Matt Deighton

Matt’s is a story of genuinely great musicianship and songwriting; but most of all, of the beauty and fragility of one of Britain’s greatest lost talents and how life around him has sometimes shaped a fate beyond his control; but who has come back with something more beautiful every time the storm abated.

2021 saw the reemergence of British folk’s most enigmatic lost son. You may recognize Matt Deighton from his time fronting Acid Jazz heroes Mother Earth; you may remember him as Paul Weller’s guitarist in the late 90’s, or Noel Gallagher’s recommendation for who should replace him when he quit the European tour in 2000. Or maybe you don’t. For almost two decades, the man they keep calling the natural successor to Nick Drake, Davey Graham and John Martyn has been himself more of a rumour – a murmur among musicians, songwriters and diehard music lovers who proudly display his rare vinyl releases like trophies.

For those prospectors looking to pan the stream for a British Sugar Man, Matt’s discography shines like a diamond among the silt. ‘Villager’ was the subject a few years back of a Mojo ‘Buried Treasure’ feature and is oft hailed as a British folk classic; The Common Good is strewn with British music glitterati such as Paul Weller, Steve White, Mick Talbot and Marco Nelson; and the stunning You Are The Healer features Brian Auger among others. Matt is one of those rare artists that musicians simply want to be associated with. Tom Cox, who reviewed Wake Up The Moths for the Observer Music Monthly recently remarked in the sleeve notes for the vinyl reissue that his only regret when reviewing the album was that he felt his ‘measly four out of five star rating did it a disservice’. Add to that the four stars from Q and Mojo for his collaboration with Chris Sheehan ‘The Bench Connection’ in 2007 and you start to get the picture. That’s to say nothing of collaborations with Chris Difford, Dr John and Mighty Baby, Matt is indeed a force of nature.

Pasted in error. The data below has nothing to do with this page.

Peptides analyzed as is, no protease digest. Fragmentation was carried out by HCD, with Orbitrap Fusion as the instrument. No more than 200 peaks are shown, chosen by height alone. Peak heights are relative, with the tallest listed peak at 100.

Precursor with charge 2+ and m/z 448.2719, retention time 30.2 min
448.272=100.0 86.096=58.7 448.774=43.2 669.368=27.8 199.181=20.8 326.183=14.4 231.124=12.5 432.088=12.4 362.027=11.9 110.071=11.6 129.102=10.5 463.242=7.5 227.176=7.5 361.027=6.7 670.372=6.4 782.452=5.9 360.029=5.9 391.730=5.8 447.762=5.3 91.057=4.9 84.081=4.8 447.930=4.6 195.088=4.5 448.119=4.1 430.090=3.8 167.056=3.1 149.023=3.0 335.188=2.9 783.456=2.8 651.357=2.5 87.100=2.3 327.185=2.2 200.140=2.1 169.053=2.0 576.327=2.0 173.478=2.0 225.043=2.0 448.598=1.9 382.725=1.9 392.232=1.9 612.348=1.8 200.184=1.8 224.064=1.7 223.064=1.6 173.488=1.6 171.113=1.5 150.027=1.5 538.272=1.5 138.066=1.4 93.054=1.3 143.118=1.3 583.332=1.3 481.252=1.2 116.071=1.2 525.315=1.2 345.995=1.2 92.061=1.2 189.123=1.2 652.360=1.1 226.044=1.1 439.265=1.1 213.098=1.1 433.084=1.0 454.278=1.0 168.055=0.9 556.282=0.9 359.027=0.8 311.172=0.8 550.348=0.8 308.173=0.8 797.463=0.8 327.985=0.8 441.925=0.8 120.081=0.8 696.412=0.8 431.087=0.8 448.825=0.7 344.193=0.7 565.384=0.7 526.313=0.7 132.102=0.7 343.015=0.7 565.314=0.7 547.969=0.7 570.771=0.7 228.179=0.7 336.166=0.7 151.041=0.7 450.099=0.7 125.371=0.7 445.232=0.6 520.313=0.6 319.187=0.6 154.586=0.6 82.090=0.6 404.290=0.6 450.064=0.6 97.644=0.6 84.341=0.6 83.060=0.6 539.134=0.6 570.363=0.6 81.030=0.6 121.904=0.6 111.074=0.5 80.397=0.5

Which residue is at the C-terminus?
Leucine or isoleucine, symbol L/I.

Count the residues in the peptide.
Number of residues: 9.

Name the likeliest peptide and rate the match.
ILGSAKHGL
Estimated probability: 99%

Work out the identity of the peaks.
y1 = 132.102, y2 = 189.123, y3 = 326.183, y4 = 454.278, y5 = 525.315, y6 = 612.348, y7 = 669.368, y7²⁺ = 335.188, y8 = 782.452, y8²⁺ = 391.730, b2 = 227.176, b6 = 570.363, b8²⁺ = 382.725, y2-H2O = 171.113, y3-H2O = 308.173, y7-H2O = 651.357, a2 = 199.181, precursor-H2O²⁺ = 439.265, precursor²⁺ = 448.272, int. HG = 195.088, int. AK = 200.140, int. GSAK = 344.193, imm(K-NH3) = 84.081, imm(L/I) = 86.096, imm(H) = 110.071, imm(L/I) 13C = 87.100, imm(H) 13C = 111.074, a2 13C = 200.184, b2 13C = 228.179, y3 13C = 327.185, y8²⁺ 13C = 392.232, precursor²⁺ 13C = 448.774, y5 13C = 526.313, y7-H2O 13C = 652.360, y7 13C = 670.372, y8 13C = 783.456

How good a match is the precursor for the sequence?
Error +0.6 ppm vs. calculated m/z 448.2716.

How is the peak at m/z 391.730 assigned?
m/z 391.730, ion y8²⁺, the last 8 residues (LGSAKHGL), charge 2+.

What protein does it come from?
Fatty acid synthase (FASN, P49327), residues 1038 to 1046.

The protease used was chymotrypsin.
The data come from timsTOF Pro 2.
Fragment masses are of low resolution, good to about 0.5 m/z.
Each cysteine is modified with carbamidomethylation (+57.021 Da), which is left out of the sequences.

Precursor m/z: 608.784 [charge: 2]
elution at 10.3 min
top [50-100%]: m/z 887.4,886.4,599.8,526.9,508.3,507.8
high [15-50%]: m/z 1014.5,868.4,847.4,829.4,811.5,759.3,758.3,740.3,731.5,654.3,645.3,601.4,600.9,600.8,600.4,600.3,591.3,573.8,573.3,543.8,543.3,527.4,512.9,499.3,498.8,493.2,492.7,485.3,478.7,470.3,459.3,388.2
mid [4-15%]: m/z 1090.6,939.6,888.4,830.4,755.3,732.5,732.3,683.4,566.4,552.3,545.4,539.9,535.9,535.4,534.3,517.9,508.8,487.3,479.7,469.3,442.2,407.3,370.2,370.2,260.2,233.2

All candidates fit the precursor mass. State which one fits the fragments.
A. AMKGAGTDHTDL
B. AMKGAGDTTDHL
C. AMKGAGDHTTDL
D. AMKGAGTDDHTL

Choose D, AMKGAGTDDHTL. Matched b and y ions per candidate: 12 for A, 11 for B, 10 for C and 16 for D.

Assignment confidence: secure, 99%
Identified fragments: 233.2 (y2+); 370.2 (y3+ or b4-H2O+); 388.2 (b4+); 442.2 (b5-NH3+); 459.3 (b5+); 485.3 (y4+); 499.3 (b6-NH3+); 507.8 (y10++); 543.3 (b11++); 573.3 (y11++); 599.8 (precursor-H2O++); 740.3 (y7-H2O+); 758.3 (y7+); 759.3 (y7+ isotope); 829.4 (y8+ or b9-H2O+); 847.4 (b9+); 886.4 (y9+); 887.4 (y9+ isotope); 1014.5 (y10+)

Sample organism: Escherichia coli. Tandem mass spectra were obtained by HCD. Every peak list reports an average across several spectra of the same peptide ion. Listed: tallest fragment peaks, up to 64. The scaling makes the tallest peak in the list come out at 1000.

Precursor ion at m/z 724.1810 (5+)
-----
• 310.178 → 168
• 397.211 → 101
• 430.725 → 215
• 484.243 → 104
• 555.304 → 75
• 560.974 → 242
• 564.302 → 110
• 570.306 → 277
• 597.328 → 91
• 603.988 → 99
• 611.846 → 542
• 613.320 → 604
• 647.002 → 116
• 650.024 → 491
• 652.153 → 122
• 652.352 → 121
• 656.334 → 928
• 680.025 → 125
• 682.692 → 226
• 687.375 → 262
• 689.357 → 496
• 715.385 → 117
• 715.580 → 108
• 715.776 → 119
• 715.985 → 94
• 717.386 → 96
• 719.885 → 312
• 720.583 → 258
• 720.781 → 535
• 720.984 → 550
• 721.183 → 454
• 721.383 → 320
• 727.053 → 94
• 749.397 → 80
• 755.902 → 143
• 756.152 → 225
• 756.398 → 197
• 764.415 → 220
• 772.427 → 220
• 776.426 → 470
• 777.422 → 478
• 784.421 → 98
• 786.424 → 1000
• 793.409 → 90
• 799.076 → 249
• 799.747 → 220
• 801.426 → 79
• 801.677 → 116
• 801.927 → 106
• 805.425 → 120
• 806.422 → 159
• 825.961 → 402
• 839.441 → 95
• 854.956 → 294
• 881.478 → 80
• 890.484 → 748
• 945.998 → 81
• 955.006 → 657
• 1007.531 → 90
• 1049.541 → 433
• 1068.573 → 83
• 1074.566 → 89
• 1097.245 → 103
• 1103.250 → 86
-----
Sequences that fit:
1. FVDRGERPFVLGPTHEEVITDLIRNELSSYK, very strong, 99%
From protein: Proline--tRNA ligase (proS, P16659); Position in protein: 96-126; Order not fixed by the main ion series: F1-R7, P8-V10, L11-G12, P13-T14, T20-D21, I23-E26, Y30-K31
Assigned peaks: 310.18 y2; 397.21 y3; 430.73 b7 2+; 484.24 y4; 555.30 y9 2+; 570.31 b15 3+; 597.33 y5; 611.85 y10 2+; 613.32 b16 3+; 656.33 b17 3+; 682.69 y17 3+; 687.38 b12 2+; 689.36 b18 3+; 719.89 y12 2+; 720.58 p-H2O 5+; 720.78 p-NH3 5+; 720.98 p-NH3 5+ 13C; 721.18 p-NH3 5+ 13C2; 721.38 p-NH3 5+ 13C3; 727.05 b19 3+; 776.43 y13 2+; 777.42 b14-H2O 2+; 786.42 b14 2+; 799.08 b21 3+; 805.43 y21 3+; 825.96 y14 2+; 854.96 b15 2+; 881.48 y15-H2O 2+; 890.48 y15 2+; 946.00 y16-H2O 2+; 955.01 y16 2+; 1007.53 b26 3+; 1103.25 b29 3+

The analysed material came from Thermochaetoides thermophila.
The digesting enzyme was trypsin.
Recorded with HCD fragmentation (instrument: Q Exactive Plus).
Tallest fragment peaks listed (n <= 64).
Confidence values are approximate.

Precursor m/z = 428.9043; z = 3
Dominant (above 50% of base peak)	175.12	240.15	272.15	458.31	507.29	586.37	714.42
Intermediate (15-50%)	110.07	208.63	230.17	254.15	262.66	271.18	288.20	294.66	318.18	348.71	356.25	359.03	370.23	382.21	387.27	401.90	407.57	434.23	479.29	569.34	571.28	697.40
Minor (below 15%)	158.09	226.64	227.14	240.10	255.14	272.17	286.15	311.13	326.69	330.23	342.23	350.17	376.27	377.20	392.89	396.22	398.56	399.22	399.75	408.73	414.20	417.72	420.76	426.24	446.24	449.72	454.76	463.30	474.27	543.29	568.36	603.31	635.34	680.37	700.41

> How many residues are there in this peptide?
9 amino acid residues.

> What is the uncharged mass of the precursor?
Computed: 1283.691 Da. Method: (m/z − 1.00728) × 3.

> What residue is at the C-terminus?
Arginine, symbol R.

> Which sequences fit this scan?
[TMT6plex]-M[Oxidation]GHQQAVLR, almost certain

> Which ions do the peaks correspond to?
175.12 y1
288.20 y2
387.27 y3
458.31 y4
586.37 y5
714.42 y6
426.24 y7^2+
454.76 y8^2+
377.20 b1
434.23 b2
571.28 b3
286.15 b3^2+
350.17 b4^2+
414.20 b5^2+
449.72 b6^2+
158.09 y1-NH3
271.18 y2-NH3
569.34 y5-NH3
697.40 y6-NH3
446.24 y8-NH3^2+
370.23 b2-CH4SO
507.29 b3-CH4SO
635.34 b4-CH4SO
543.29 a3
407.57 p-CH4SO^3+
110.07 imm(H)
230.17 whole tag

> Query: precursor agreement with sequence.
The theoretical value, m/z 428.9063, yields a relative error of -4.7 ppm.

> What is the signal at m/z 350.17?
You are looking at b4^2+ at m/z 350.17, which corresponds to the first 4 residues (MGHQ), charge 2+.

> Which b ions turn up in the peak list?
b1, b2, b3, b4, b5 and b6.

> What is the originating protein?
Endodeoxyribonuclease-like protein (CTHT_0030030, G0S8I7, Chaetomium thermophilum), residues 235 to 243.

“One of this country’s best kept secrets… a sense of timelessness enshrouds Deighton… embrace the return of his unique talent” – The Huffington Post”

“He has an uncanny knack of writing songs that sound like they’ve been written just before dusk on a riverbank” – 4/5 – Observer Music Monthly

“”A mellow folk-soul gem, shamefully overlooked… there’s clearly a sharp, undervalued talent at work.” – –Mojo 4/5

“It is impossible to imagine fans of Nick Drake and John Martyn not falling in love…” Sunday Times

“Wake Up The Moths is the sound of a craftsman at work, as intricate as a room full of carriage clocks. Beautiful, really.”Record Collector 4/5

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